Trapped Nerve In Leg
Dealing With a Trapped Nerve in Your Leg
Dealing with a trapped nerve in your leg is extremely important to your overall health and your continued ability to have complete range of motion with your legs. Our legs contain many nerves, both major and peripheral, that provide sensations to the feet and muscles. These nerves are surrounded by tissues, tendons and muscles that can become inflamed due to injury or muscle use. A trapped nerve is often called entrapment neuropathy and occurs when the muscles surrounding a nerve become inflamed and begin to compress or tighten around the nerves. This compression causes distant nerve pain in other parts of the body. Entrapment neuropathy can affect both the arms and the legs and can be a serious medical emergency.
Entrapment neuropathy of the nerves that run through the legs creates a problem called Compartment Syndrome, or a swelling of the four different compartments of the leg. This swelling can be acute or chronic, depending on whether the inflammation of the surrounding tissues is sudden or gradual. A sudden rise in pressure around a nerve in the leg (acute) creates a loss of blood flow and can lead to damage of the nerve. Nerve damage is irreversible. It can also lead to necrosis or death of the nerve from a lack of blood flow. If the rise in pressure against the nerves within the legs is more gradual (chronic), the result is painful feelings in the legs and feet.
There are four major compartments that make up the human lower leg, the anterior, medial, lateral and posterior compartments. A trapped nerve in each of these different compartments has different effects on the body.
If the nerve compression occurs with the medial or inner part of the leg, then it is referred to as Medial Compartment Syndrome. This is the most common form of Compartment Syndrome. The medial compartment contains the posterior tibial nerve, which provides sensation to the sole of the foot. Causes of nerve compression within this compartment are over exercise and running on hard surfaces. Also known as ‘shin splints’, this syndrome manifests itself as pain in the inner shin during exercise. Treatment for Medial Compartment Syndrome includes stretching, running on softer ground, changing running shoes, and in extreme cases surgery or injections by a doctor.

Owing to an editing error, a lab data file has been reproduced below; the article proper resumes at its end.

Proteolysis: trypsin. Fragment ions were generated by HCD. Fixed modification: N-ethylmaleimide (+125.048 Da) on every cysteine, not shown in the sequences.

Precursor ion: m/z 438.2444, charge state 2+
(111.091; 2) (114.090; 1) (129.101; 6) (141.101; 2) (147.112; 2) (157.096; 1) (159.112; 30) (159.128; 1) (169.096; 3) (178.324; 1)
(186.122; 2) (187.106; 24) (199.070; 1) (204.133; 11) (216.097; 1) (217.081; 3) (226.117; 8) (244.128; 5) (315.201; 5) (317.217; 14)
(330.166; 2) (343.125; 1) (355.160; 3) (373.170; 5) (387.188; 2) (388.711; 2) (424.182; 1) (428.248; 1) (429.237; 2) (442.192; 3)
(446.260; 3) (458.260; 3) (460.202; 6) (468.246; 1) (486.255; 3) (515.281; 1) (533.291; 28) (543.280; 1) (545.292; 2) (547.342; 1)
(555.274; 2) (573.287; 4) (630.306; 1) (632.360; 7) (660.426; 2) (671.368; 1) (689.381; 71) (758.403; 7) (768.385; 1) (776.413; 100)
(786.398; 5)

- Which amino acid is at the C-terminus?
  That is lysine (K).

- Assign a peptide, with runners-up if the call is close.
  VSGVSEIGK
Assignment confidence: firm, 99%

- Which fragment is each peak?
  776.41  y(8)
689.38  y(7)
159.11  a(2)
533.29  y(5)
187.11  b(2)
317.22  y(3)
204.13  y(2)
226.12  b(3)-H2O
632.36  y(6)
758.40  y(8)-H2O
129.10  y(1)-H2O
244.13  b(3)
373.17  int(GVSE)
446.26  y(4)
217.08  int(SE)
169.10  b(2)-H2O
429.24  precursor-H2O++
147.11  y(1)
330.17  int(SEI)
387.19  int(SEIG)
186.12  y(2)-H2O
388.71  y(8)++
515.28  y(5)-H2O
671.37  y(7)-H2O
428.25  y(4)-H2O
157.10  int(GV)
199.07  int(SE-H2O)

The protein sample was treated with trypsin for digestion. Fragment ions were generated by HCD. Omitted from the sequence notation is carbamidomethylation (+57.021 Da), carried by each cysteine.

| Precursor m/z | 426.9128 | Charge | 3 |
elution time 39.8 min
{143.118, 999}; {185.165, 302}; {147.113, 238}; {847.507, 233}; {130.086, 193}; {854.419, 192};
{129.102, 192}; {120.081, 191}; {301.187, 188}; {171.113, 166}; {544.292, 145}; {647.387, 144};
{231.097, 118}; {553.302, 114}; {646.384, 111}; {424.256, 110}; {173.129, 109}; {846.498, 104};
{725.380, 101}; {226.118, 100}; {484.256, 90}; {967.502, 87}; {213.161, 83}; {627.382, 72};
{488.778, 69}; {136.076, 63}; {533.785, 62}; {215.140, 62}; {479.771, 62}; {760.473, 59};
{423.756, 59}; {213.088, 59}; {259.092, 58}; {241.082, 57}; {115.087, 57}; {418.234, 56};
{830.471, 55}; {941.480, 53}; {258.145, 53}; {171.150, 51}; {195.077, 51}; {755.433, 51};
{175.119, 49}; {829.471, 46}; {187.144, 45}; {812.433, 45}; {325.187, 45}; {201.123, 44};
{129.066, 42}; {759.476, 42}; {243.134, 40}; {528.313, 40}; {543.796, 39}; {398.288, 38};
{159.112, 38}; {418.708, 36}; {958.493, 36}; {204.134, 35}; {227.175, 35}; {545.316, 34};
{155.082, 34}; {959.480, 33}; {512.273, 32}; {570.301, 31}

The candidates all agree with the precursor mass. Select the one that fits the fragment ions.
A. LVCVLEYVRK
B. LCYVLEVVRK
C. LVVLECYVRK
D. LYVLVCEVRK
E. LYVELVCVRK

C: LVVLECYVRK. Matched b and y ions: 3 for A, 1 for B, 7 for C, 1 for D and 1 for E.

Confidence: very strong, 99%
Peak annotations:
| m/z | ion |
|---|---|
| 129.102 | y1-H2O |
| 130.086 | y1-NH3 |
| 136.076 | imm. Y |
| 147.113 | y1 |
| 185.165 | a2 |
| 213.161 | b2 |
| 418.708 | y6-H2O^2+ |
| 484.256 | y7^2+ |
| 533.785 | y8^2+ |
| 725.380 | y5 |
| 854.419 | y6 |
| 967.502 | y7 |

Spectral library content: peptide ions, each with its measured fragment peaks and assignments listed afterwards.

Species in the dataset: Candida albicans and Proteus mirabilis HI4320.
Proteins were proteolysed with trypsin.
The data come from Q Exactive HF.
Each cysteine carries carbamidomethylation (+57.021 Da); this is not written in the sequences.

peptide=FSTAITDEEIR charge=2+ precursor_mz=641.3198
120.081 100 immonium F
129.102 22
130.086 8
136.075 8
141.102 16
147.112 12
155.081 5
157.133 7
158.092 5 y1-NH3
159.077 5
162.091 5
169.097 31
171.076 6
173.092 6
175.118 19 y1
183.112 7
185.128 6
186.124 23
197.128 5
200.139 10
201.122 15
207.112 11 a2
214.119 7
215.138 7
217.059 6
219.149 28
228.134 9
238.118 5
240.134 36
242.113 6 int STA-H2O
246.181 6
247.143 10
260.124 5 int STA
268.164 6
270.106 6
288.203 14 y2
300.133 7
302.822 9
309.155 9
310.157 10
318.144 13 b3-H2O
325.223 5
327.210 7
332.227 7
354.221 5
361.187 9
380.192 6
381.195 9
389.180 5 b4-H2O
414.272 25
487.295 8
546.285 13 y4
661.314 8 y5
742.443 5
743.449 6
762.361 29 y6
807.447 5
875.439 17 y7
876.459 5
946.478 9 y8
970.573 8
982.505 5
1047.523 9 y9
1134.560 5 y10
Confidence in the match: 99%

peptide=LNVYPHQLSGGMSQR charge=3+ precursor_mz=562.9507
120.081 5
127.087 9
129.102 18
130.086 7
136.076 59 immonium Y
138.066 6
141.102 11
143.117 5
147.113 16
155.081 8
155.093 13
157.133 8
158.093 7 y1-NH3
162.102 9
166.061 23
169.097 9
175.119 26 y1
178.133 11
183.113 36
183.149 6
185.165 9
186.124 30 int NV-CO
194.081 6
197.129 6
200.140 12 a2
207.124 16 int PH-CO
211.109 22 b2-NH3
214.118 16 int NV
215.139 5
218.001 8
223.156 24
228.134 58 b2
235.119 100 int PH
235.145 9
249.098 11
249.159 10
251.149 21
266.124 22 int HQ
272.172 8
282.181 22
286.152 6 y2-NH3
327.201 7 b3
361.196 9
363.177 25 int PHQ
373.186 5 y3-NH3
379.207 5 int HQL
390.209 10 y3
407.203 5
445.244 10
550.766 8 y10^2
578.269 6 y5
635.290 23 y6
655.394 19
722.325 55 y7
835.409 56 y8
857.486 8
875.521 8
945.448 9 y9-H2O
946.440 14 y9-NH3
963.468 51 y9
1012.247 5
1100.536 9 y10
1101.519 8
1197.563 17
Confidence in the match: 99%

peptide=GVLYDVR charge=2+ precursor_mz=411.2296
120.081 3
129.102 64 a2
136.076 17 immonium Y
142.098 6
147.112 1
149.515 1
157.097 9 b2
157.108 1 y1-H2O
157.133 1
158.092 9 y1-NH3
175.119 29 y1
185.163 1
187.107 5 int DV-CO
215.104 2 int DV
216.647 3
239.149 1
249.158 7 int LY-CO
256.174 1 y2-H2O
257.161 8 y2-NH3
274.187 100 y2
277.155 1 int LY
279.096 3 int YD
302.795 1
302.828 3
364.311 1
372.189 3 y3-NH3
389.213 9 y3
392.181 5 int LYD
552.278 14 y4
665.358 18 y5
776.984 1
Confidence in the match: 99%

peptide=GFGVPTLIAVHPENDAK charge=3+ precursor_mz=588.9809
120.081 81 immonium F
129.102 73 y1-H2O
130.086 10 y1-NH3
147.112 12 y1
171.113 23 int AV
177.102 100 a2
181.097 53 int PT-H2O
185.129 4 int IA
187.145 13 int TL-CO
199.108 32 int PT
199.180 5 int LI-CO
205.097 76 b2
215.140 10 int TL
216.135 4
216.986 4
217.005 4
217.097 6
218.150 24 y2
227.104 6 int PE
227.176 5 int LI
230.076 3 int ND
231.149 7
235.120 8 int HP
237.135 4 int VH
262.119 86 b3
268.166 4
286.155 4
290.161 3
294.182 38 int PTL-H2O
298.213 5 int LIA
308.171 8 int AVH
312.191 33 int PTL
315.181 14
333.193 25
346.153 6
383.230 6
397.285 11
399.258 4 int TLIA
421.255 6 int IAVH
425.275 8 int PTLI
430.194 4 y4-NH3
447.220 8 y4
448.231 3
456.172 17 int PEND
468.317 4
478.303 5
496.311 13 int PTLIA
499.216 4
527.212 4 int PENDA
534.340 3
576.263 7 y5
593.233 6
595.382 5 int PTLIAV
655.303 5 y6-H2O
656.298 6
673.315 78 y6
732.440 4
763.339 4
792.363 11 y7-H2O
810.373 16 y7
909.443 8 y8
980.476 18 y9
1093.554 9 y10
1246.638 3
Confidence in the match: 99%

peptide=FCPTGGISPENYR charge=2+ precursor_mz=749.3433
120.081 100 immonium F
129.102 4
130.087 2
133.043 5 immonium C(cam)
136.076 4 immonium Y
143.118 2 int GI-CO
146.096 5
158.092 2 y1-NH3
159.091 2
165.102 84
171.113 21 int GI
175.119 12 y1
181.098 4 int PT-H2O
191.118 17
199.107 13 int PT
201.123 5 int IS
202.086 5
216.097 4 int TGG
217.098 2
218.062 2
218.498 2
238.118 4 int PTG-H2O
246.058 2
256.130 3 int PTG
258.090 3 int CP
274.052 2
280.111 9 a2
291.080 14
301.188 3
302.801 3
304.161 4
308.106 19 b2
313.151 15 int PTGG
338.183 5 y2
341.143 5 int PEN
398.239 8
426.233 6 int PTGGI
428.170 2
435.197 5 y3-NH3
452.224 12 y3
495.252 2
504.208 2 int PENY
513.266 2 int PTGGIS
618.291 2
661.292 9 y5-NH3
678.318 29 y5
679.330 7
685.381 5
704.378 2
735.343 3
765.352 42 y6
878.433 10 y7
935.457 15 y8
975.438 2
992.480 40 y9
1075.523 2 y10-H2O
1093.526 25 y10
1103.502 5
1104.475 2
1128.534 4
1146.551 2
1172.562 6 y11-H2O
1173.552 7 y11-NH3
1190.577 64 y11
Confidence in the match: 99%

Located on the front part of the lower leg, compression of the deep peroneal nerve, which provides sensation to the toes, creates Anterior Compartment Syndrome. This syndrome is also caused by excessive exercise, but can also form due to fractures of the leg or blunt force trauma to the legs. Signs of this problem are shin pain and swelling of the shins. If this pain is acute it becomes a medical emergency. The pressure on the nerve must be relieved surgically to prevent necrosis of the nerve. If the pain is chronic, and happens only during exercise, the best treatment is to change exercise patterns or have elective surgery to reduce the compression.
A trapped nerve in your leg can also cause Posterior Compartment Syndrome, or a compression of the nerves within the muscles on the back of the lower leg. These are the muscles that allow you to stand on tip toes and join to create the Achilles tendon. Tibial fractures in the past or excessive exercise can cause nerve compression in these muscles, resulting in calf pain and loss of feeling in the sole of the foot. Again this type of compression requires immediate surgery to prevent necrosis and permanent damage to the nerves.
Nerve compression in the outer part of the leg creates Lateral Compartment Syndrome. This compartment of the leg contains the lateral popliteal nerve and the muscles used to turn the ankle. This is the rarest form of compression and is characterized by pain located on the outside of the shin and an automatic inward turning of the foot. This compression type also requires instant surgery to relieve the pressure and avoid permanent damage.
Other treatments that a doctor can prescribe to treat a trapped nerve in your leg involve anti-inflammatory injections or surgery to enlarge the space surrounding the nerve to release the pressure. They may also recommend mobilisation for less serious cases, in which helps reduce the swelling and spasms of the muscle to reduce pressure on the nerve. Entrapment neuropathy can be a very serious affliction and should be closely monitored to prevent permanent damage.